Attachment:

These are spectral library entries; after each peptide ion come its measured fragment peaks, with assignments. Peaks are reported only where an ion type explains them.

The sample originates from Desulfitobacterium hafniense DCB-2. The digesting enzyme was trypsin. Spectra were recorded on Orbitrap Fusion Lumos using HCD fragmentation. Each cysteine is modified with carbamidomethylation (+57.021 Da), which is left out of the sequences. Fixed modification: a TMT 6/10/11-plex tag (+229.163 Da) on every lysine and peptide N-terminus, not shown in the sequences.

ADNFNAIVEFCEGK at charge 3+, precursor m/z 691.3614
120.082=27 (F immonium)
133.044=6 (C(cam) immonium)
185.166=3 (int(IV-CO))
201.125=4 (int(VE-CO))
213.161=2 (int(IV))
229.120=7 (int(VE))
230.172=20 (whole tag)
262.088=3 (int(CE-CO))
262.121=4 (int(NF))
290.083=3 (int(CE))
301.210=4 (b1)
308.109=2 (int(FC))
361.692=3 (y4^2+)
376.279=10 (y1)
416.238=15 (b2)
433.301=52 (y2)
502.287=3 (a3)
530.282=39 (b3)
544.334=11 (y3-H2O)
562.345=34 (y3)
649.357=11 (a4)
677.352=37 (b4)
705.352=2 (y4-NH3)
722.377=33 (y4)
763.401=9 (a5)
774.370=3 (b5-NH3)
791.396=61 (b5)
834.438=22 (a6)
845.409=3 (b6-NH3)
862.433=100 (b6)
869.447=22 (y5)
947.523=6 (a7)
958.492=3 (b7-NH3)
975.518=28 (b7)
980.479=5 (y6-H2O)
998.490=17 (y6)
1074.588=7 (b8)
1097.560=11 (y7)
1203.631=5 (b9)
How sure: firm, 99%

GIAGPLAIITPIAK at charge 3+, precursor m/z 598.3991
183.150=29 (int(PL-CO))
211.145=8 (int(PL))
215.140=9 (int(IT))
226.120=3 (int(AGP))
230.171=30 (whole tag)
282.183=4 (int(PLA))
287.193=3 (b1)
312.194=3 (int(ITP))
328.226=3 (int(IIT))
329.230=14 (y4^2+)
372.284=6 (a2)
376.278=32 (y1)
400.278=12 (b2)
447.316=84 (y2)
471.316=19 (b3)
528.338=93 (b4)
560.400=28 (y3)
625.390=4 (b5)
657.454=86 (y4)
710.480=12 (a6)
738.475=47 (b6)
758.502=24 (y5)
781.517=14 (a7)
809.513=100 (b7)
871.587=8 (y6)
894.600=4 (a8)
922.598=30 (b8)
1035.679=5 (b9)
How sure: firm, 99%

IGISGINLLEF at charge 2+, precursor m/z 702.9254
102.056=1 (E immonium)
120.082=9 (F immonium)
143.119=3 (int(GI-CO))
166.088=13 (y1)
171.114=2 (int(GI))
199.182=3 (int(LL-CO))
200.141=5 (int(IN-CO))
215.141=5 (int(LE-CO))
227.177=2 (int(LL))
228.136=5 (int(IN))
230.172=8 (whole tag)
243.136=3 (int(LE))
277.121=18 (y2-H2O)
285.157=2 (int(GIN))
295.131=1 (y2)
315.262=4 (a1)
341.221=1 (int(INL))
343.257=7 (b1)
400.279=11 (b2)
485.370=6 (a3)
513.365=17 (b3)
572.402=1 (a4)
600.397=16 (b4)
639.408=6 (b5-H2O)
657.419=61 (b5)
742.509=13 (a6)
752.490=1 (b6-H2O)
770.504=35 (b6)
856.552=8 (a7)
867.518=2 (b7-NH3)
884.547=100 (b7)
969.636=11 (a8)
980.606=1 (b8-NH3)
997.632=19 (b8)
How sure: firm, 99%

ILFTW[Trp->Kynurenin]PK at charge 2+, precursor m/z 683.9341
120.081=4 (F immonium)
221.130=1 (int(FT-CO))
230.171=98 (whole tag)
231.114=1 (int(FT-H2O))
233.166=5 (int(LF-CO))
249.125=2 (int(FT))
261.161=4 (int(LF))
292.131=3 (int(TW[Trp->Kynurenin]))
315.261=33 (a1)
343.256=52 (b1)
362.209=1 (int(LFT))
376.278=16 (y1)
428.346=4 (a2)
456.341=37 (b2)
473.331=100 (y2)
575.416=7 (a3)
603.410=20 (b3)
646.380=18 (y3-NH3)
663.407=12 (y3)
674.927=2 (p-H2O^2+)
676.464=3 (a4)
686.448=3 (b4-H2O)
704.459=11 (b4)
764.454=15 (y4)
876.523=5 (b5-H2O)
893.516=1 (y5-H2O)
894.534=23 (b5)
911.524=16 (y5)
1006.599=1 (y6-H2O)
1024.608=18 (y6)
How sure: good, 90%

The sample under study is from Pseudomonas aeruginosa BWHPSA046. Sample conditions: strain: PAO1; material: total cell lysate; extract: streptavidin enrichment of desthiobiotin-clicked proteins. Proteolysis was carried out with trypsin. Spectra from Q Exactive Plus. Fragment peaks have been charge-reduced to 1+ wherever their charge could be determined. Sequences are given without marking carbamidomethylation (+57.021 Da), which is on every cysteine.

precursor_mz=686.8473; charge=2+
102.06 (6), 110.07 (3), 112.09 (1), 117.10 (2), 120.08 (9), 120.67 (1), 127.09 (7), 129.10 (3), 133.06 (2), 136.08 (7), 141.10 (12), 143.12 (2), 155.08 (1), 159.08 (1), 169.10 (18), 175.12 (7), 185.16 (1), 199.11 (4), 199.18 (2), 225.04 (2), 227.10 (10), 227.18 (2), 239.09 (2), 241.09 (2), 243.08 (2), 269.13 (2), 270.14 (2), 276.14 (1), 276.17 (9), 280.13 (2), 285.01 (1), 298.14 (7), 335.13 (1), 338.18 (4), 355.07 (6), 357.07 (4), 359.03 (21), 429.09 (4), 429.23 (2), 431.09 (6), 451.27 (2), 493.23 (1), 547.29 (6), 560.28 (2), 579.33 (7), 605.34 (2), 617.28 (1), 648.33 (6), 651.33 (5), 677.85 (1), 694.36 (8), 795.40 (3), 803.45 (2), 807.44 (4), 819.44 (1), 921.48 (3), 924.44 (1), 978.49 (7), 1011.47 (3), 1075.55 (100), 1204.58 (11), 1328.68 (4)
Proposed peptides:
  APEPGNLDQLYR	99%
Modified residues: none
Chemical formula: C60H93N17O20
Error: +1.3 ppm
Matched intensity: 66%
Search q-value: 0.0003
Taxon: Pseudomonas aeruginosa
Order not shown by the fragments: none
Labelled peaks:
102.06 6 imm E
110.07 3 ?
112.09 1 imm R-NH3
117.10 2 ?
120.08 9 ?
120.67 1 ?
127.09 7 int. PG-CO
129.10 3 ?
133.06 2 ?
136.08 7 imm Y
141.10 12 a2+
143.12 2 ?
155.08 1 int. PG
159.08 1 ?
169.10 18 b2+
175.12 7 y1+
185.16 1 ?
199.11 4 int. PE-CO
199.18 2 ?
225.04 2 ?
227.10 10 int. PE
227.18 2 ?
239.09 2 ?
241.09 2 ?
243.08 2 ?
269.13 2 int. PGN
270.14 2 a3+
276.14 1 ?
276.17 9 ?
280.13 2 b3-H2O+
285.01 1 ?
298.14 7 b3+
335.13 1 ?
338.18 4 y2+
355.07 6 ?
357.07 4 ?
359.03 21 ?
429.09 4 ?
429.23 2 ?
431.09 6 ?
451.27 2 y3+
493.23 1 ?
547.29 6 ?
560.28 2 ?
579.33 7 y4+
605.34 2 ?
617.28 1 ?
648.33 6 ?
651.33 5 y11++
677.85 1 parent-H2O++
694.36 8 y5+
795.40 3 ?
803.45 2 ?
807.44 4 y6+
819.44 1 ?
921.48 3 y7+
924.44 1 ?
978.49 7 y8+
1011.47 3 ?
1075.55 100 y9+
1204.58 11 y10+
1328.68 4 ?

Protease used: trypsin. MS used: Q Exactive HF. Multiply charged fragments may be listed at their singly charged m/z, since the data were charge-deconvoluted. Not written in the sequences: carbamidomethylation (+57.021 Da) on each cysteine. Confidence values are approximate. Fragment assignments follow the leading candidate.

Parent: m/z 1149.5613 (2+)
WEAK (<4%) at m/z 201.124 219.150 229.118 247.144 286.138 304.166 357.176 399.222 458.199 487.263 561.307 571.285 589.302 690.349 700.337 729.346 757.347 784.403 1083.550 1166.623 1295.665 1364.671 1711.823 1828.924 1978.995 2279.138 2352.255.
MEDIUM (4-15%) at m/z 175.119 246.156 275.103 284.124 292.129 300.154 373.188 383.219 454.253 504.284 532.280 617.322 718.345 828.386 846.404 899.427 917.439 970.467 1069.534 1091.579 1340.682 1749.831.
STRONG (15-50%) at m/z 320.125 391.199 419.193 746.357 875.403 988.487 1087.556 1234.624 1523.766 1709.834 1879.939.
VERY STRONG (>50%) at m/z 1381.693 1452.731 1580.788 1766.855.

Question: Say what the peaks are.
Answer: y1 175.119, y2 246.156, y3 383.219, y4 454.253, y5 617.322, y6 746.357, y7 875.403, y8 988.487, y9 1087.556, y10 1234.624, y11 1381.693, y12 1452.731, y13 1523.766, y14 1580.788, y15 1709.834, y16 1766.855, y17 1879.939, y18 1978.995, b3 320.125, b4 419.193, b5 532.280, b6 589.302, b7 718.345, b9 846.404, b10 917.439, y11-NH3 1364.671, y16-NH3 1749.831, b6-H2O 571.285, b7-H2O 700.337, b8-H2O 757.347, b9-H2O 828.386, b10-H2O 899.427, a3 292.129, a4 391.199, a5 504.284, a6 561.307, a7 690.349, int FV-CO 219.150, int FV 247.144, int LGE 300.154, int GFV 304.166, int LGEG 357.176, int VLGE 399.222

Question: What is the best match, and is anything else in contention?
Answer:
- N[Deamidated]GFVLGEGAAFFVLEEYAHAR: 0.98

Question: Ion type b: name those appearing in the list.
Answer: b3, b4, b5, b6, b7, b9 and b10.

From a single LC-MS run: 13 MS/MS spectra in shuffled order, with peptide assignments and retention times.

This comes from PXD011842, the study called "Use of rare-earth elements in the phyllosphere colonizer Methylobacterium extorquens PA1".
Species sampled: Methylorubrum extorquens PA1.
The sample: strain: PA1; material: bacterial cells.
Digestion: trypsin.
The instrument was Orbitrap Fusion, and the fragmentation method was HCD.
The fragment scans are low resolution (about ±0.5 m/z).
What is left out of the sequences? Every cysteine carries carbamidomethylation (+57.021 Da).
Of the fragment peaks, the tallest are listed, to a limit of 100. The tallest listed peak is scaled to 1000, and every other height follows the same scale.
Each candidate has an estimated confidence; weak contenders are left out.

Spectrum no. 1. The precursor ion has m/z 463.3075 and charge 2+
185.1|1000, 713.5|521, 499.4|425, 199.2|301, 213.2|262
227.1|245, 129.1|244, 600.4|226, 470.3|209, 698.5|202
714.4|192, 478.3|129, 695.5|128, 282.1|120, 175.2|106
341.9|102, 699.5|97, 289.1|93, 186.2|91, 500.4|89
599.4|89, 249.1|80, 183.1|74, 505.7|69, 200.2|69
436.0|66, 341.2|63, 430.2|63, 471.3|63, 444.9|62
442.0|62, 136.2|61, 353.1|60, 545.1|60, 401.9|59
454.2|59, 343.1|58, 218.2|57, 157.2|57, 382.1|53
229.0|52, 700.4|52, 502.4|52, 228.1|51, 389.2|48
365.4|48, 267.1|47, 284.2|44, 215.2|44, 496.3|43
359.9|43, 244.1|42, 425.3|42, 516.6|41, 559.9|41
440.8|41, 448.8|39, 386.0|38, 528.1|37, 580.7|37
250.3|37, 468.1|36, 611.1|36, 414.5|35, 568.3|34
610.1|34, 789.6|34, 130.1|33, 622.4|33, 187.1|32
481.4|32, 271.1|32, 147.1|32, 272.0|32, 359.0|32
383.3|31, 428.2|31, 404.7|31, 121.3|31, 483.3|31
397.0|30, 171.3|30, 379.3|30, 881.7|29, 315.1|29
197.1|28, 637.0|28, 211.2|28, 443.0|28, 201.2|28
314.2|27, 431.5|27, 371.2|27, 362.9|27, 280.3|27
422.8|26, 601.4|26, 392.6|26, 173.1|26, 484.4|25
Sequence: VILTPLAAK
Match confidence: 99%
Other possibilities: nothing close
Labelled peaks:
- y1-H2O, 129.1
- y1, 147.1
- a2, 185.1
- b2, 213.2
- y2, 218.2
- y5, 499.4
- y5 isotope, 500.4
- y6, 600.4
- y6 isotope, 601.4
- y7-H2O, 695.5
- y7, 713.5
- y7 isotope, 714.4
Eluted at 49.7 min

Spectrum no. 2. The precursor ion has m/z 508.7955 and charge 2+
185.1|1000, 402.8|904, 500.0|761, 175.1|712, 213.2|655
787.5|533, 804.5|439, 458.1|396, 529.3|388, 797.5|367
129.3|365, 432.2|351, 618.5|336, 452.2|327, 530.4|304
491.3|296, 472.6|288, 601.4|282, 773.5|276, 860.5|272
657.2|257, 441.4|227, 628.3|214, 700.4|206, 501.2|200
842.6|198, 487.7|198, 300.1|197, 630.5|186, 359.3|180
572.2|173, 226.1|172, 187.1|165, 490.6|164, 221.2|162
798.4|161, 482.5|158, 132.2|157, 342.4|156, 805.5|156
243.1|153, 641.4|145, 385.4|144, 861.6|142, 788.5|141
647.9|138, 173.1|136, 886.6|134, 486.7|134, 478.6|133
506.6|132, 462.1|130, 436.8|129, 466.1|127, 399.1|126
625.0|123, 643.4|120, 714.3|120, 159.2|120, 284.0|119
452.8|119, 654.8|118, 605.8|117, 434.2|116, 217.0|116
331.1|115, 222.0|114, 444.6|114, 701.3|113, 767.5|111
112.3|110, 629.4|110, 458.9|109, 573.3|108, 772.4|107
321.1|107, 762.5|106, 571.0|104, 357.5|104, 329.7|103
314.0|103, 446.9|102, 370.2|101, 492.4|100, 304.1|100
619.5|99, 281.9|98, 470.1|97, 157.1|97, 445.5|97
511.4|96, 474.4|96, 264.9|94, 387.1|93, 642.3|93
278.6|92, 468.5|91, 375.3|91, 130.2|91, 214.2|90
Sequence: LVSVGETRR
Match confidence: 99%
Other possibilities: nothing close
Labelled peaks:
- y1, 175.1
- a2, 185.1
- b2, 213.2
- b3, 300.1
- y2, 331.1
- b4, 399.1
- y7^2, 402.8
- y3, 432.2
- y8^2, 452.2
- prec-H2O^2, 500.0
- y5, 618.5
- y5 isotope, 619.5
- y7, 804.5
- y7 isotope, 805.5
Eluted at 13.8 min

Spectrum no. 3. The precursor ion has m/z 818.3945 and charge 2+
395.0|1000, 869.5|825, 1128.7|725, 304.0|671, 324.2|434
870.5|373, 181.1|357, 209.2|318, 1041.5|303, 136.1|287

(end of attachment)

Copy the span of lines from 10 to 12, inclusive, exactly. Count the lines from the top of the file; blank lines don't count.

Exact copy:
230.172=20 (whole tag)
262.088=3 (int(CE-CO))
262.121=4 (int(NF))